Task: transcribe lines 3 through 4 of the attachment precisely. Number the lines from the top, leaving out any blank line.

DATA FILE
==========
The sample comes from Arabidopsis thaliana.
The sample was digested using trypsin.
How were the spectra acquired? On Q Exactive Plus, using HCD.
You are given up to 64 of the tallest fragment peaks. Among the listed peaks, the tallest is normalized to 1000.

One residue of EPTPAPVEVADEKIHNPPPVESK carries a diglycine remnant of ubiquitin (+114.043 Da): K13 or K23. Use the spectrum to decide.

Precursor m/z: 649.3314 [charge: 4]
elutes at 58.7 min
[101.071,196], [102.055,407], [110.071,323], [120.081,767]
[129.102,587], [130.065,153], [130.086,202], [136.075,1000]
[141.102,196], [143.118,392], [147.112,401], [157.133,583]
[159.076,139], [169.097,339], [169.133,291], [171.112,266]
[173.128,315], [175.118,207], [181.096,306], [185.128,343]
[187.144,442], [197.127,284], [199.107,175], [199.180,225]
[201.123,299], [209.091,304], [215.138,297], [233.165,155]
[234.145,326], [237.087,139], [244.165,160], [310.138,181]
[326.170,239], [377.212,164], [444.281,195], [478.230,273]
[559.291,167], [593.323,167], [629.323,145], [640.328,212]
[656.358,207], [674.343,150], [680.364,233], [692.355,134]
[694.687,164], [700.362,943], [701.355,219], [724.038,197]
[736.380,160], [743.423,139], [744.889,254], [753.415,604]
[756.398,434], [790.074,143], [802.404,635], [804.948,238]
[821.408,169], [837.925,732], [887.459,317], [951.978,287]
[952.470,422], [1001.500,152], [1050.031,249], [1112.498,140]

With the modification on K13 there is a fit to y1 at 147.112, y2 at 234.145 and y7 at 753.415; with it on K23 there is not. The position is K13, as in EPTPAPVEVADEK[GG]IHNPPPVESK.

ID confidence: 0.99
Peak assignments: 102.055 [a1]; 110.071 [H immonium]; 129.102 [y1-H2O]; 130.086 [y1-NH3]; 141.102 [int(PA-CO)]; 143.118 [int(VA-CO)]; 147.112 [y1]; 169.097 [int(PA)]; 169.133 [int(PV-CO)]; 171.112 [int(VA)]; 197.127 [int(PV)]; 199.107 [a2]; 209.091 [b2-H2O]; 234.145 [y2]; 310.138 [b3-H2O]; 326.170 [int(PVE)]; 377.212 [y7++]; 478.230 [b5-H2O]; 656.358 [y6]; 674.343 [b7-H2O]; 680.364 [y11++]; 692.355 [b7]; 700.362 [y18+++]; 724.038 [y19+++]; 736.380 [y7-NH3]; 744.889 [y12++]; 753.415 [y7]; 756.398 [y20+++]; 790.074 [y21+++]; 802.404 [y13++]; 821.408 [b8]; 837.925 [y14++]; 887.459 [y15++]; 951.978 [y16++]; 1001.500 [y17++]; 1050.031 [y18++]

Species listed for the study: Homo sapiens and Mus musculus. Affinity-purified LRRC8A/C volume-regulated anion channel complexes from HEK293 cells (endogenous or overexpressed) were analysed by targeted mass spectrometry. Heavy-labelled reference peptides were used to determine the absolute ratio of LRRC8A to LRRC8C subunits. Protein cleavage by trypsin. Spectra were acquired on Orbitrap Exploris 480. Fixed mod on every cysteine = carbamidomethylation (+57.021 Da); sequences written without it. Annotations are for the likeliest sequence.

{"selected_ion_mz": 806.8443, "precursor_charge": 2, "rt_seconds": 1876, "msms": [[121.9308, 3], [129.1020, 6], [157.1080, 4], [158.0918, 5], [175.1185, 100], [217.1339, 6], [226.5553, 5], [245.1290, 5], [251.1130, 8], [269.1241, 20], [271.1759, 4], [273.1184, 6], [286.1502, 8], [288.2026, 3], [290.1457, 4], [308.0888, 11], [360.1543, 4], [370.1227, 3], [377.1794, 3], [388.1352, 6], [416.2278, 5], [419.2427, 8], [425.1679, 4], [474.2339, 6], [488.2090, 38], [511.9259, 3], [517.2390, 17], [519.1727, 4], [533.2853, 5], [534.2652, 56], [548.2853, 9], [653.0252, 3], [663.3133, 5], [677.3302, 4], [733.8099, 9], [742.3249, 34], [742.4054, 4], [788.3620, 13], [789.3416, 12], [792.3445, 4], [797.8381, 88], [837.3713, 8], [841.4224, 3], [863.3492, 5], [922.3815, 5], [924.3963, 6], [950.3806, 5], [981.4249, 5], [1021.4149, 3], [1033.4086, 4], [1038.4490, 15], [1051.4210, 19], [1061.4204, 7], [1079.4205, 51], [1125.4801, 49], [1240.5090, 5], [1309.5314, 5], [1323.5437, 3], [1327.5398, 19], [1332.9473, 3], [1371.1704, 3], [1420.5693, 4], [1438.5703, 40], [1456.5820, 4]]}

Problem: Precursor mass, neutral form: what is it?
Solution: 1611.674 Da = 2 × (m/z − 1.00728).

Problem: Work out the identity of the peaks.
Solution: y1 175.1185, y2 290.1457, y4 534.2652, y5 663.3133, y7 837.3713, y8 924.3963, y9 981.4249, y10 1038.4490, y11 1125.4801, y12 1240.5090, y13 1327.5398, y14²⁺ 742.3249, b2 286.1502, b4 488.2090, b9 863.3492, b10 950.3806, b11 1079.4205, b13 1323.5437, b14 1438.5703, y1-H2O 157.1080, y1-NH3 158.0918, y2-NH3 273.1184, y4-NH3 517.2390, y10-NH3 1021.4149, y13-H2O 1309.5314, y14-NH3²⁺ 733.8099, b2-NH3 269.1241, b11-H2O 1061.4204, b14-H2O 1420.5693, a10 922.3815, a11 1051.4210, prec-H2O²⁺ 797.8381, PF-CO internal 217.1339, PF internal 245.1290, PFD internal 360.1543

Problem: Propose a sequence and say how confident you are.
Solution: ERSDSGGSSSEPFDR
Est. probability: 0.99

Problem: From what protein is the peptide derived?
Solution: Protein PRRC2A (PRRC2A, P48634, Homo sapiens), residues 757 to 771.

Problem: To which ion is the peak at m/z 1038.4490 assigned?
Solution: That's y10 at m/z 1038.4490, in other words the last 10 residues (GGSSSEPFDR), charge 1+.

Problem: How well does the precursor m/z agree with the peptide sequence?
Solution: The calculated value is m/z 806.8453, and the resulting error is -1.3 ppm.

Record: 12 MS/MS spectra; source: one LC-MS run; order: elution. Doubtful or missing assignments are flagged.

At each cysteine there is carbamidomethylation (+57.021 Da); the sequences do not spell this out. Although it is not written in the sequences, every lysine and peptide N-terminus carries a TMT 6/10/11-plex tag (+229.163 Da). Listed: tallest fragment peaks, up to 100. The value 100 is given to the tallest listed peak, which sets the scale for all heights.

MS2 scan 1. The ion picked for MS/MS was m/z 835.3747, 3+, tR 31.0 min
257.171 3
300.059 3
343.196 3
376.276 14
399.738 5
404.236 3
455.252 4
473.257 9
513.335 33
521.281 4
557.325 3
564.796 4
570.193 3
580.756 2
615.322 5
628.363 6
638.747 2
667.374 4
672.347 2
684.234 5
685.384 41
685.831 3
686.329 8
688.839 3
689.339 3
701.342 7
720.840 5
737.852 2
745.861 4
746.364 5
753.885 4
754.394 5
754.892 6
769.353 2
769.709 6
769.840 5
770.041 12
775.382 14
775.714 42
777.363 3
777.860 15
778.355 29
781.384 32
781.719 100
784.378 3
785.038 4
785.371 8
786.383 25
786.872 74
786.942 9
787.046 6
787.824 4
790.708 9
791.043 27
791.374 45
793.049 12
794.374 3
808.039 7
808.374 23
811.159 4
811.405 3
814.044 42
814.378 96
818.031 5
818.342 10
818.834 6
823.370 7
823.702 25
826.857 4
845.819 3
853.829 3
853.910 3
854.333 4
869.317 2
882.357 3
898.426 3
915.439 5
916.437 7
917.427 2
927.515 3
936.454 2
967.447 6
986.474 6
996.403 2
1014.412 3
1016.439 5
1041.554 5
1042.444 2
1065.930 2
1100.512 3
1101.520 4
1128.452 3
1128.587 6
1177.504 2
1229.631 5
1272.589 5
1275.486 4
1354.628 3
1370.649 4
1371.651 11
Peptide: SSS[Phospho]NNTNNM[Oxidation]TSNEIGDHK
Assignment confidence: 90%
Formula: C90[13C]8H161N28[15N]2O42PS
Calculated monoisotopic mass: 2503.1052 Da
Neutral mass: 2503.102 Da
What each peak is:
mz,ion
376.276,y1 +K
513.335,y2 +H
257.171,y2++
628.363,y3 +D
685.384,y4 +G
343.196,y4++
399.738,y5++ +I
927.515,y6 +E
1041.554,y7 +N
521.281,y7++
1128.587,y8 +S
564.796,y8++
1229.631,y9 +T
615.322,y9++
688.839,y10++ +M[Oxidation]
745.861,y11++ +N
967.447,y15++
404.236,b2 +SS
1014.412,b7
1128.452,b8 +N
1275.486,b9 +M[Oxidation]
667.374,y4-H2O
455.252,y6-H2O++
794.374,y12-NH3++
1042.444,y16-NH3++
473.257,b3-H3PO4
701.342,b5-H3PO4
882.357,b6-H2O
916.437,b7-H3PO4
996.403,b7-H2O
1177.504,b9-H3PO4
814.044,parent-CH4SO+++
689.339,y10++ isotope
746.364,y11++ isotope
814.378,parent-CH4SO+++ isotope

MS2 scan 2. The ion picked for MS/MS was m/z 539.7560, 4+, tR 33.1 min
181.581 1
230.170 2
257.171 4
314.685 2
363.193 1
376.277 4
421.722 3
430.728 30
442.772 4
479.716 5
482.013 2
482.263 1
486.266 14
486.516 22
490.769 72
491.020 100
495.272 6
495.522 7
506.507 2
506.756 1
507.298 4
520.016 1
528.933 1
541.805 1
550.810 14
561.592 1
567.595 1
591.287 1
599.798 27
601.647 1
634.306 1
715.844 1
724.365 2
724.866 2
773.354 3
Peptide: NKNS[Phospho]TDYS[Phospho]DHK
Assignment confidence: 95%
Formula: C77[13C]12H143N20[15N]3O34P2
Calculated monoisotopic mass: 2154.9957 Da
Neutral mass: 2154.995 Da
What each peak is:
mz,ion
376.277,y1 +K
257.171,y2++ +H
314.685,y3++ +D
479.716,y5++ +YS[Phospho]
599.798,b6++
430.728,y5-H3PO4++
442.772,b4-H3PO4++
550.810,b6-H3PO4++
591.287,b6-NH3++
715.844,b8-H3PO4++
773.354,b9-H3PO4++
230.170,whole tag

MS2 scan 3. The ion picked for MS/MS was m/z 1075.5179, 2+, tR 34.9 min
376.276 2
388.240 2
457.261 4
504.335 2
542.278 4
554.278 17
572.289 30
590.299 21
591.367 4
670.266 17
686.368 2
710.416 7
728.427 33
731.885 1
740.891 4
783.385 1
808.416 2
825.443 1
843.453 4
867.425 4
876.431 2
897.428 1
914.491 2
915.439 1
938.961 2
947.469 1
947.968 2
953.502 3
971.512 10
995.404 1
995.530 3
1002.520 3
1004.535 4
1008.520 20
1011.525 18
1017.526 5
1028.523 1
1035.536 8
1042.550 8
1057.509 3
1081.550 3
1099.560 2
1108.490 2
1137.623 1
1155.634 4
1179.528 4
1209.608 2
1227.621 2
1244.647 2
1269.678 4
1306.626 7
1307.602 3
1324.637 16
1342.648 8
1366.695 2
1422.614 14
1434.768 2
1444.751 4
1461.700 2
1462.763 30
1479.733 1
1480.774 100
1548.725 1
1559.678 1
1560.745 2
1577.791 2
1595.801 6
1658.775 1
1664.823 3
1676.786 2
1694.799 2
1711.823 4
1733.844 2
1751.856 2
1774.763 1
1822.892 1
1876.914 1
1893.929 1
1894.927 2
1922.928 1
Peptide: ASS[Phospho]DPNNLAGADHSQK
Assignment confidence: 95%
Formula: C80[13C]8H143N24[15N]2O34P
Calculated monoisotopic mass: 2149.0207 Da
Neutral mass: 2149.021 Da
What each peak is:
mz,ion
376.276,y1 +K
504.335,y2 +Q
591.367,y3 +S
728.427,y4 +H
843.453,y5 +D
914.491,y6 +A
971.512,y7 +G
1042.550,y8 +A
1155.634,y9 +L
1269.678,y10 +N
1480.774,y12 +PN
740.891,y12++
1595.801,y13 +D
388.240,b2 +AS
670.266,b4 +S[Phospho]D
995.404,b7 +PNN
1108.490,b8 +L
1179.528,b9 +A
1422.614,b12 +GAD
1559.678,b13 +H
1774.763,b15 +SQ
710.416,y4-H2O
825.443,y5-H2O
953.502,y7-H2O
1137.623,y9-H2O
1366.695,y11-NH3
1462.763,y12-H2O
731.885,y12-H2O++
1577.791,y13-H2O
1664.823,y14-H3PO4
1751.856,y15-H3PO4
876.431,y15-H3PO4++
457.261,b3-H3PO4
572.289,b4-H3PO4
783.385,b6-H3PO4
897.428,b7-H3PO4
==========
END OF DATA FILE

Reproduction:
How were the spectra acquired? On Q Exactive Plus, using HCD.
You are given up to 64 of the tallest fragment peaks. Among the listed peaks, the tallest is normalized to 1000.